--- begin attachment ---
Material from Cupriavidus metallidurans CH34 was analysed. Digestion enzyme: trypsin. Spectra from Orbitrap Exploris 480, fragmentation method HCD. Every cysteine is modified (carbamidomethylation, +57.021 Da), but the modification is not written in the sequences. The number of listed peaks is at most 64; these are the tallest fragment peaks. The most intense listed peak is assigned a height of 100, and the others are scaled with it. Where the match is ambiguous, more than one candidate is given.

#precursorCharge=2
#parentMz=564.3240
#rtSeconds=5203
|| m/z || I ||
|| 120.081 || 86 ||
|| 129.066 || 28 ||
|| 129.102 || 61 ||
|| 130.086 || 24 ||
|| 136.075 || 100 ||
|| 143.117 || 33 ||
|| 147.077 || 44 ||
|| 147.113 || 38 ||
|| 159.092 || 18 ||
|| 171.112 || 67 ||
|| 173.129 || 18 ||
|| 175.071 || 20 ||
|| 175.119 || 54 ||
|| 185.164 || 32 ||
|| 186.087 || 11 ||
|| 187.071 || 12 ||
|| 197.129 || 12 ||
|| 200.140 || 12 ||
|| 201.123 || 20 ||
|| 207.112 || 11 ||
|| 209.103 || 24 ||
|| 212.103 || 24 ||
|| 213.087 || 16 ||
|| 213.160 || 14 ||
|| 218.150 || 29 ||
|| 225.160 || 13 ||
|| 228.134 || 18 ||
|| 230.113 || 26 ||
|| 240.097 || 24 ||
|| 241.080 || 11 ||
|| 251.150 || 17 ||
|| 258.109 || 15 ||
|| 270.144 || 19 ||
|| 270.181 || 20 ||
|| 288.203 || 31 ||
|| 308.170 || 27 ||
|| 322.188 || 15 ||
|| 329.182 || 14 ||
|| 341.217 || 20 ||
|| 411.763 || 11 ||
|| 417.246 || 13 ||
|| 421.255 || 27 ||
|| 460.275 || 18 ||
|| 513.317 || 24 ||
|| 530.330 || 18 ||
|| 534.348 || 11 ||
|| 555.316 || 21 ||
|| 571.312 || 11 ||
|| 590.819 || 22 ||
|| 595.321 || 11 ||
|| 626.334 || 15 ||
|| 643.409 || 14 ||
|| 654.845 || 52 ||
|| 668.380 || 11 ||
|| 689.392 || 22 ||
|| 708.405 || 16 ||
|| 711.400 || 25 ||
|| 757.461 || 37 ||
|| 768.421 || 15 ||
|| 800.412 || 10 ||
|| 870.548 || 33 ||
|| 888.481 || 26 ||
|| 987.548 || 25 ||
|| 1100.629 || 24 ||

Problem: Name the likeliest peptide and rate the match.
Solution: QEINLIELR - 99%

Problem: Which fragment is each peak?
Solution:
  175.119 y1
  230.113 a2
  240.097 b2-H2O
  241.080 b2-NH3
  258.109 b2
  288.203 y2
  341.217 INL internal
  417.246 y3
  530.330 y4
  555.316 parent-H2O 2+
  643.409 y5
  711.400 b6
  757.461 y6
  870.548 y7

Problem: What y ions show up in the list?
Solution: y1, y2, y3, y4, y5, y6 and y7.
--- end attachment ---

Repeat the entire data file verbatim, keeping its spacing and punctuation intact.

Material from Cupriavidus metallidurans CH34 was analysed. Digestion enzyme: trypsin. Spectra from Orbitrap Exploris 480, fragmentation method HCD. Every cysteine is modified (carbamidomethylation, +57.021 Da), but the modification is not written in the sequences. The number of listed peaks is at most 64; these are the tallest fragment peaks. The most intense listed peak is assigned a height of 100, and the others are scaled with it. Where the match is ambiguous, more than one candidate is given.

#precursorCharge=2
#parentMz=564.3240
#rtSeconds=5203
|| m/z || I ||
|| 120.081 || 86 ||
|| 129.066 || 28 ||
|| 129.102 || 61 ||
|| 130.086 || 24 ||
|| 136.075 || 100 ||
|| 143.117 || 33 ||
|| 147.077 || 44 ||
|| 147.113 || 38 ||
|| 159.092 || 18 ||
|| 171.112 || 67 ||
|| 173.129 || 18 ||
|| 175.071 || 20 ||
|| 175.119 || 54 ||
|| 185.164 || 32 ||
|| 186.087 || 11 ||
|| 187.071 || 12 ||
|| 197.129 || 12 ||
|| 200.140 || 12 ||
|| 201.123 || 20 ||
|| 207.112 || 11 ||
|| 209.103 || 24 ||
|| 212.103 || 24 ||
|| 213.087 || 16 ||
|| 213.160 || 14 ||
|| 218.150 || 29 ||
|| 225.160 || 13 ||
|| 228.134 || 18 ||
|| 230.113 || 26 ||
|| 240.097 || 24 ||
|| 241.080 || 11 ||
|| 251.150 || 17 ||
|| 258.109 || 15 ||
|| 270.144 || 19 ||
|| 270.181 || 20 ||
|| 288.203 || 31 ||
|| 308.170 || 27 ||
|| 322.188 || 15 ||
|| 329.182 || 14 ||
|| 341.217 || 20 ||
|| 411.763 || 11 ||
|| 417.246 || 13 ||
|| 421.255 || 27 ||
|| 460.275 || 18 ||
|| 513.317 || 24 ||
|| 530.330 || 18 ||
|| 534.348 || 11 ||
|| 555.316 || 21 ||
|| 571.312 || 11 ||
|| 590.819 || 22 ||
|| 595.321 || 11 ||
|| 626.334 || 15 ||
|| 643.409 || 14 ||
|| 654.845 || 52 ||
|| 668.380 || 11 ||
|| 689.392 || 22 ||
|| 708.405 || 16 ||
|| 711.400 || 25 ||
|| 757.461 || 37 ||
|| 768.421 || 15 ||
|| 800.412 || 10 ||
|| 870.548 || 33 ||
|| 888.481 || 26 ||
|| 987.548 || 25 ||
|| 1100.629 || 24 ||

Problem: Name the likeliest peptide and rate the match.
Solution: QEINLIELR - 99%

Problem: Which fragment is each peak?
Solution:
  175.119 y1
  230.113 a2
  240.097 b2-H2O
  241.080 b2-NH3
  258.109 b2
  288.203 y2
  341.217 INL internal
  417.246 y3
  530.330 y4
  555.316 parent-H2O 2+
  643.409 y5
  711.400 b6
  757.461 y6
  870.548 y7

Problem: What y ions show up in the list?
Solution: y1, y2, y3, y4, y5, y6 and y7.